SHOW AND TELL
Bring a thing that delights you.
Music is called the universal language
The value is joy. An important part of joy is being grateful.
For science we’ll talk about how sound works.
Outside we’ll have a homemade instruments band, play Simon says, and practice clapping games.
The songs we’ll be singing are Singing in the Rain, I’d Like to Teach the World to Sing, Do-re-mi, 76 Trombones, Rock Around the Clock, and Day-O.
Our art activities are drum, soda can shakers, kazoo, rhythm blocks, and paint to music.
Creative dramatics will be to practice being a conductor.
For motor development we’ll build coordination with ribbon dancing and music freeze. For body development, we’ll work on motor planning with listen and act, find the sound, blowing games, and walking tricks.
ABOUT THE PLAYGROUND
The playground sometimes seems to be an in-between holding place for when we really don’t have other things going on in the school. In fact, play is what children do to learn about their worlds and to construct their own worlds. The playground is an integral part of our children’s experience. They need physical challenge from a playground; the opportunity to literally reach new heights and to run free. They need the stimulus of risk. They need choices in climbing, sliding, and swinging so they can determine the excitement and challenge for which they are ready. Structures are necessary that allow derring-do with which to build self-esteem. Equally important are break away places for those who change their minds or need time to act – alternate routes up and down, graduated challenge, and a range of opportunities to build self-esteem without pressure.
American children with their sterile playgrounds are tremendously behind European and Japanese children physically. Children in Europe have more extensive experiences in climbing, jumping, swinging, balancing, judging, perceiving, and in risk-taking than our children, who typically have 20 to 30 minutes on the playground at a time on fixed, uninteresting equipment. In Tokyo, Japanese children three- to five-year-olds engage successfully in unusually challenging climbing activities involving ropes, ladders, and climbing platforms at heights forbidden on American playgrounds.
The other advantage of playground time is the opportunity to be out of the air conditioning and the things people control into the world of varying temperatures, humidity, animals, and light. Our children need to learn how to adapt to lots of conditions, and more than to adapt, to enjoy. Learning for adults and for children is not something to be poured into them. It is an active, intellectual, and hands-on process. Our children need to learn that there are very few, if any, right ways to do things, but that there are lots of ways that work. On the playground, they get a chance to try some of those ways in a noisy, sometimes push and shove way.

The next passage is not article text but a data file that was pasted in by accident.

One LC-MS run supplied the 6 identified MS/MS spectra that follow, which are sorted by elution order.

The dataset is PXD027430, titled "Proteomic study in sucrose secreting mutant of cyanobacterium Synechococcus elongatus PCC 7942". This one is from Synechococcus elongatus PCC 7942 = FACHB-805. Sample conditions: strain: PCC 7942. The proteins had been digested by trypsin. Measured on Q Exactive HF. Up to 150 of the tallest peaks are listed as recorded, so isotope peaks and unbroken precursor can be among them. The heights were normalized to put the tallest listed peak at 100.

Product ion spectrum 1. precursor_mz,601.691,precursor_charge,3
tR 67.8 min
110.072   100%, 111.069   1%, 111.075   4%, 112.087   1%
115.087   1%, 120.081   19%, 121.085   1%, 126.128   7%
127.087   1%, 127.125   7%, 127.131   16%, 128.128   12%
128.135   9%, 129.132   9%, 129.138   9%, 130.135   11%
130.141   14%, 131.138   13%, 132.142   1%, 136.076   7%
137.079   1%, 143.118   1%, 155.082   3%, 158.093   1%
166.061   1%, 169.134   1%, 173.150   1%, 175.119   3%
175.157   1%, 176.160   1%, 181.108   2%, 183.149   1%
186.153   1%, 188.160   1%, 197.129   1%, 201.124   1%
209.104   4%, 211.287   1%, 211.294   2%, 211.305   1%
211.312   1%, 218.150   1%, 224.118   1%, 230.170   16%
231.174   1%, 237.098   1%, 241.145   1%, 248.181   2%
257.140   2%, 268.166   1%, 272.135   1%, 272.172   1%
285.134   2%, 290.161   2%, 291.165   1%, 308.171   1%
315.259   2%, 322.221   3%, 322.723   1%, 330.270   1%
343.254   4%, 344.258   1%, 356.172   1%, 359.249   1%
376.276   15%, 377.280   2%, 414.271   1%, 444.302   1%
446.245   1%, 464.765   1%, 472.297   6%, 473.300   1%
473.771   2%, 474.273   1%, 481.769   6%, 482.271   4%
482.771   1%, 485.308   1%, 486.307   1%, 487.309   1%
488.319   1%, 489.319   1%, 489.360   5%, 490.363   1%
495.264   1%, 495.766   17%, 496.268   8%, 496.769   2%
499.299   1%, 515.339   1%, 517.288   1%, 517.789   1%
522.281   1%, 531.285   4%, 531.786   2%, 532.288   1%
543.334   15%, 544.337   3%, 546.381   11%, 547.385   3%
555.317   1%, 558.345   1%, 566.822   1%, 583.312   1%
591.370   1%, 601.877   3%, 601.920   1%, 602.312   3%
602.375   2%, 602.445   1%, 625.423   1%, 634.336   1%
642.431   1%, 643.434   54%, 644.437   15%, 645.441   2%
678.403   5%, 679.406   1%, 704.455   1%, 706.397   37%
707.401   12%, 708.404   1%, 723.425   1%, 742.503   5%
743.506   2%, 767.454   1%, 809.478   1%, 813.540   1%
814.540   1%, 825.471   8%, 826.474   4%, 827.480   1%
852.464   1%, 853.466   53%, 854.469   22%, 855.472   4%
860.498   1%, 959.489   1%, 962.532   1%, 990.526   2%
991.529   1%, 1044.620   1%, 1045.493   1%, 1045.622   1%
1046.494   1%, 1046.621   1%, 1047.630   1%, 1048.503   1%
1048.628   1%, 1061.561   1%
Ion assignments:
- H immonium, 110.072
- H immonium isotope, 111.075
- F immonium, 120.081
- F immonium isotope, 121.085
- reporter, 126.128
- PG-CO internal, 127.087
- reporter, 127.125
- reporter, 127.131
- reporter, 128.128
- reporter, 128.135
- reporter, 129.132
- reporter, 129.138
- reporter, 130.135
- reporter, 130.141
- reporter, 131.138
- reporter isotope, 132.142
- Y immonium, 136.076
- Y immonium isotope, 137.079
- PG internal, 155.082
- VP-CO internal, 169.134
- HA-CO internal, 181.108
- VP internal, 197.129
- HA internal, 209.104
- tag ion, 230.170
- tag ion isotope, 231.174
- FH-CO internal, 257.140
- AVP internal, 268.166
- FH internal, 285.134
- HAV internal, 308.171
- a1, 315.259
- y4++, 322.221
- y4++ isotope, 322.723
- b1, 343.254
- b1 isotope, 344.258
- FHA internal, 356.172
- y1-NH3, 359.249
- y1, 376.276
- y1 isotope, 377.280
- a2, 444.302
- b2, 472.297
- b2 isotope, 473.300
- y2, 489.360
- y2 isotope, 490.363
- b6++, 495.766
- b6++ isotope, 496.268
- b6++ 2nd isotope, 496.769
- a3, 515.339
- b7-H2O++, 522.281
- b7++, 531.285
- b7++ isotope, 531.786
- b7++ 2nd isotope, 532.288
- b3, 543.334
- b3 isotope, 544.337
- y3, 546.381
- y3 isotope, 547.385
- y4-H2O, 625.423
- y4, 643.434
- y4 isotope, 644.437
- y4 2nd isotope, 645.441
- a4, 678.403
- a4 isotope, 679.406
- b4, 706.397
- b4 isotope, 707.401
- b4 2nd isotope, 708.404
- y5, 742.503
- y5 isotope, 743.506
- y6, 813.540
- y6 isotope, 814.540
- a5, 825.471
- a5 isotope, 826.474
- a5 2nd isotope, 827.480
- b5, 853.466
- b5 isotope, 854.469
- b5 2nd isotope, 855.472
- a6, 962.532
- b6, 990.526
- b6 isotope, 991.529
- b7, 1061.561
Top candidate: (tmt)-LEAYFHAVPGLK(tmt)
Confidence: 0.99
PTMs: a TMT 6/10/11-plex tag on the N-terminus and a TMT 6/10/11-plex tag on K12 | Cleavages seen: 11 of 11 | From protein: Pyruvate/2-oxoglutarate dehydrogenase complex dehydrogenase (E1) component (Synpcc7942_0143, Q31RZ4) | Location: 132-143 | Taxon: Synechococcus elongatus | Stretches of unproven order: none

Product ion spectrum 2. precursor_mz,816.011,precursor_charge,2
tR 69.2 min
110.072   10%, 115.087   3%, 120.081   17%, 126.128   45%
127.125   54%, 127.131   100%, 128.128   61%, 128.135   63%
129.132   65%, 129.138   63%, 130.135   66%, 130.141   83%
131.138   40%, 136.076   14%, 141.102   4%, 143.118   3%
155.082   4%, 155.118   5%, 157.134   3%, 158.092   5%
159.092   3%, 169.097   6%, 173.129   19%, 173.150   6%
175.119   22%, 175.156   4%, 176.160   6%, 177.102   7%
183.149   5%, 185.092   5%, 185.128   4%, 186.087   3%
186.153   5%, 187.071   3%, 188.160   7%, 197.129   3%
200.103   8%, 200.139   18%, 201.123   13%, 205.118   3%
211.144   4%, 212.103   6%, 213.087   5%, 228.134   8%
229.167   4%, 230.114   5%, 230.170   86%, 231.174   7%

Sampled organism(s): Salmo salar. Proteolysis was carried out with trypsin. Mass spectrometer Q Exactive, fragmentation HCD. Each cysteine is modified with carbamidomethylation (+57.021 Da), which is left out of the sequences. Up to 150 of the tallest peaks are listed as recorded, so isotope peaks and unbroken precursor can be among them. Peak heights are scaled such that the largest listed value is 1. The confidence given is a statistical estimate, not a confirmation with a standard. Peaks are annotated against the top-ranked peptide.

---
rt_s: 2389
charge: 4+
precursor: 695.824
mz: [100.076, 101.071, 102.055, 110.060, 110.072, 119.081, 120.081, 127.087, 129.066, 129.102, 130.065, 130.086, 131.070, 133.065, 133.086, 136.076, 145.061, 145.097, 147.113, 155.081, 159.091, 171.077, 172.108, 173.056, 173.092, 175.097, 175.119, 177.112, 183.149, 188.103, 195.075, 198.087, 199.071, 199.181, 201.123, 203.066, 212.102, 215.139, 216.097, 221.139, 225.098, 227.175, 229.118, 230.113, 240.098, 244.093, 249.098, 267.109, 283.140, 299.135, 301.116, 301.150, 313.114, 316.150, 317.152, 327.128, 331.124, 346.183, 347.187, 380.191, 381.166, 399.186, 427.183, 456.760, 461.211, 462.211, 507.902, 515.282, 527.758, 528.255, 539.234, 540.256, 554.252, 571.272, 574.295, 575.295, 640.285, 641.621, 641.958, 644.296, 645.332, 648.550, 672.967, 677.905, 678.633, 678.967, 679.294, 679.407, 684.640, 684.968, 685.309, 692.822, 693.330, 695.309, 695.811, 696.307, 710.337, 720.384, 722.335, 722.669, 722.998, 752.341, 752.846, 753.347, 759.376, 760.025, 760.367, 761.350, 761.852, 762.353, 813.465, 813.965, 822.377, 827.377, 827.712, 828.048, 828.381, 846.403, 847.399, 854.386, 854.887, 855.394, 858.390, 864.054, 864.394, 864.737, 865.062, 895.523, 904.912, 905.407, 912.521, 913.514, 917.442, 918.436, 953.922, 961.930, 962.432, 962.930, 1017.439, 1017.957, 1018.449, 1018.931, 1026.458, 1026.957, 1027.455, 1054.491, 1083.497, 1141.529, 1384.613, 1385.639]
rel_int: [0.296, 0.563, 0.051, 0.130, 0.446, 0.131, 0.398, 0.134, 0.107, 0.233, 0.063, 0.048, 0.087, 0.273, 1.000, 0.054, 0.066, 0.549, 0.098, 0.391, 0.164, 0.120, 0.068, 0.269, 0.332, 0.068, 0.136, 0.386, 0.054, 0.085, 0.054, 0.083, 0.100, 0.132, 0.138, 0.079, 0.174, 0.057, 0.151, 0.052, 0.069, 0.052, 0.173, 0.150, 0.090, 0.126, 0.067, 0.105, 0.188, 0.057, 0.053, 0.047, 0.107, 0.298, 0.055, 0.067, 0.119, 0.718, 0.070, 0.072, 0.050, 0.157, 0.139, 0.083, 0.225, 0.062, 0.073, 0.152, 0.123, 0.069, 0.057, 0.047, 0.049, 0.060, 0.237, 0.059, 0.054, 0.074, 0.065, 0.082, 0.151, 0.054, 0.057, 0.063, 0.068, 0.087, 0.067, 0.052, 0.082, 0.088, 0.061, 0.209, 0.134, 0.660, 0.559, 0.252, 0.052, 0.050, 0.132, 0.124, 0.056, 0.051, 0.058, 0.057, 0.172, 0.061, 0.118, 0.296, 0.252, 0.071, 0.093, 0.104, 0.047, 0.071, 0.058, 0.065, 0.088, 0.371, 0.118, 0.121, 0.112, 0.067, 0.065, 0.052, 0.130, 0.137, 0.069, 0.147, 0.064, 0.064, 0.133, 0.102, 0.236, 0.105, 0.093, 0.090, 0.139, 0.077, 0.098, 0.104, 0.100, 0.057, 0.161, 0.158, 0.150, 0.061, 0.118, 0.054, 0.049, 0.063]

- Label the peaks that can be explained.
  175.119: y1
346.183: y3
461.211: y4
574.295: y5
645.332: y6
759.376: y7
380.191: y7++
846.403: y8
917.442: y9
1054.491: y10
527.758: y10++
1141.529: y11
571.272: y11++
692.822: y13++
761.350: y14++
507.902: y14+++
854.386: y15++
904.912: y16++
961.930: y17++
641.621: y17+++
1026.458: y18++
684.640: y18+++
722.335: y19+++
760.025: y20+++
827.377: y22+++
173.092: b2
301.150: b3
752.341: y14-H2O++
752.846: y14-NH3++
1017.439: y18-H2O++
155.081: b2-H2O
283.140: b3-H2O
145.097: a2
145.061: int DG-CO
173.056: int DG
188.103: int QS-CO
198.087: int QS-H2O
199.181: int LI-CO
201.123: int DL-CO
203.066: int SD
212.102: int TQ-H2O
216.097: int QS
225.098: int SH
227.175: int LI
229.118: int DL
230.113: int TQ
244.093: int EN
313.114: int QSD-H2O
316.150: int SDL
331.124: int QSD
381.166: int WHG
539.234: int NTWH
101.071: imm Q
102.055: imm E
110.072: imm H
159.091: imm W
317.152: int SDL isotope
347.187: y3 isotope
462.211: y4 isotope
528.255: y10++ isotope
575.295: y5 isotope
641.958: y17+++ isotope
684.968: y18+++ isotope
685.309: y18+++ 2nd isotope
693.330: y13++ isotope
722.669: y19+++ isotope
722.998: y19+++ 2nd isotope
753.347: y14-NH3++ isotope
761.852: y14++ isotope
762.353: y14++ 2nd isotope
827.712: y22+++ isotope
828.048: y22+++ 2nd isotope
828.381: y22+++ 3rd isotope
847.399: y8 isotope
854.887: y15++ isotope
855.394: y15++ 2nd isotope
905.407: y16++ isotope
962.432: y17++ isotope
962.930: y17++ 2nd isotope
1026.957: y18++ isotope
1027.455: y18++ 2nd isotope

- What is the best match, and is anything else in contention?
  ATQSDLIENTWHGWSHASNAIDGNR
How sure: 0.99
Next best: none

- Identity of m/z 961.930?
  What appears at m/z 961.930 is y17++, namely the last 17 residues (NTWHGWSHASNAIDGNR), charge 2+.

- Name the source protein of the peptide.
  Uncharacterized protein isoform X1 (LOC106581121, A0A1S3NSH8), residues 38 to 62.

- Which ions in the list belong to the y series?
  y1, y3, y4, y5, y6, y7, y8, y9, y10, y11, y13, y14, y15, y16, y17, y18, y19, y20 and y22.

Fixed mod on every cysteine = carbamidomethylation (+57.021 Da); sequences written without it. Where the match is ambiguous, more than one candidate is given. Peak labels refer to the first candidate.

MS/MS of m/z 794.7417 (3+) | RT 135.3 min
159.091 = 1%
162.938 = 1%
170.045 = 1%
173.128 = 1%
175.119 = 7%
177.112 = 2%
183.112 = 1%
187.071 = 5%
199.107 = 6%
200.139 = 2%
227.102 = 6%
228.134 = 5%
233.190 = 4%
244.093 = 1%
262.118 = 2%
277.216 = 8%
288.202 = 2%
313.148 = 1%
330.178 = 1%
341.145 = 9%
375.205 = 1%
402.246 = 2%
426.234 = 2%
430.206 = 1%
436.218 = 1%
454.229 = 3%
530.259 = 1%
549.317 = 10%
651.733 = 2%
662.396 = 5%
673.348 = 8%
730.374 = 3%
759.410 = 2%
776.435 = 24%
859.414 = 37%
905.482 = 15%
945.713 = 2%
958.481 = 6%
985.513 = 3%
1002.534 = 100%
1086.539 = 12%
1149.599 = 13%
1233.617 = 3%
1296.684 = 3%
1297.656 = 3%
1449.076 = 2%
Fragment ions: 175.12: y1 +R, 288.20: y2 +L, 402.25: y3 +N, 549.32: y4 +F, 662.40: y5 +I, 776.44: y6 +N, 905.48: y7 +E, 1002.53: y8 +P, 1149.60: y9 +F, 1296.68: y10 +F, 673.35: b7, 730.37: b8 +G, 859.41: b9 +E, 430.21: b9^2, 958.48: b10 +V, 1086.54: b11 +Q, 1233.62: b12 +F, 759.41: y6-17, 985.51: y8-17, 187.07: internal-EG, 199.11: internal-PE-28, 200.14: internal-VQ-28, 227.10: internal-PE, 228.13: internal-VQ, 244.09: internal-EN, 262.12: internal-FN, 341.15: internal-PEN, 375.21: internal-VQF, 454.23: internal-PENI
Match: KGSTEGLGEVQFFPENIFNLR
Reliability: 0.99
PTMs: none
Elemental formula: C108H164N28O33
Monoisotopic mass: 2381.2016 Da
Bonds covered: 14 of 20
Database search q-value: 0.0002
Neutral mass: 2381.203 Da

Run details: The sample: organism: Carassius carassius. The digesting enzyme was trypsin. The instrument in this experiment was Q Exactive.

We really work to have our children on the playground at least four hours out of the twelve that the school is open each day. If rain is not actually falling from the sky (and if we have on bathing suits, even if it is), we are outside that day. Our staff are there to share cold and hot, wet and sunny. The children can do things at the school like dig in the dirt, move equipment around, and share with their friends. Our staff only keep a watchful eye while the children are given the opportunity to learn to construct their own worlds.
What About Delight? – The show-and-tell might stretch your imagination a little, but our children know many things that delight them. It might be a song, a favorite lovey, or a pretty feather or rock. It’s important that we know what delights us. Our Music theme value is about joy. Work with your child to treasure this feeling.
Carnival – The children get really excited about Halloween and costumes. We’ll have our carnival on Thursday October 31. There’ll be no masks or full face paint, and no weapons, but we will have a haunting good time with games and prizes. We’ll need trinkets for prizes. Party favors work well. You’ll know other small things children love to collect. Please plan ahead we will need your trinkets by Tuesday, Oct. 29.
In the toddler class Christian works with the pouring work. He stays focused has he pours water into the funnel. Jocelyn is learning size discrimination while working with the nesting boxes she likes to organize them by color. In the primary class Anderson is becoming familiar with numbers, as he works with the spindle box, numbers and counters and sandpaper numbers. Each work offers a unique experience with numbers.